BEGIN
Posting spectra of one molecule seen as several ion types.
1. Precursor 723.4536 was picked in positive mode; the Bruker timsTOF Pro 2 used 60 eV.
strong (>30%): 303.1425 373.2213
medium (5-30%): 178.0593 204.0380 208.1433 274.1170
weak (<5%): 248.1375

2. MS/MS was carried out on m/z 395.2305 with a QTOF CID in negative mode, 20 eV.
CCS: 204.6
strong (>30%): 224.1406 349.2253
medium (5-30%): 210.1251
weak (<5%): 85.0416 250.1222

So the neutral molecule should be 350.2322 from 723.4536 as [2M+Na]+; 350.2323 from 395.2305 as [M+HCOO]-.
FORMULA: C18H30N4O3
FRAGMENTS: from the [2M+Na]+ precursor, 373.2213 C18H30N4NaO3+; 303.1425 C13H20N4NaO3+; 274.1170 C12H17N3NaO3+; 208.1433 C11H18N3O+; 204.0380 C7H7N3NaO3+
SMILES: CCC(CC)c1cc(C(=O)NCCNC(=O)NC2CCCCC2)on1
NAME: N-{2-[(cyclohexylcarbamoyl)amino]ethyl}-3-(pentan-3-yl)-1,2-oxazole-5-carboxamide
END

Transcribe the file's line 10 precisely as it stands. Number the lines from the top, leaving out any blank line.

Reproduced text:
weak (<5%): 85.0416 250.1222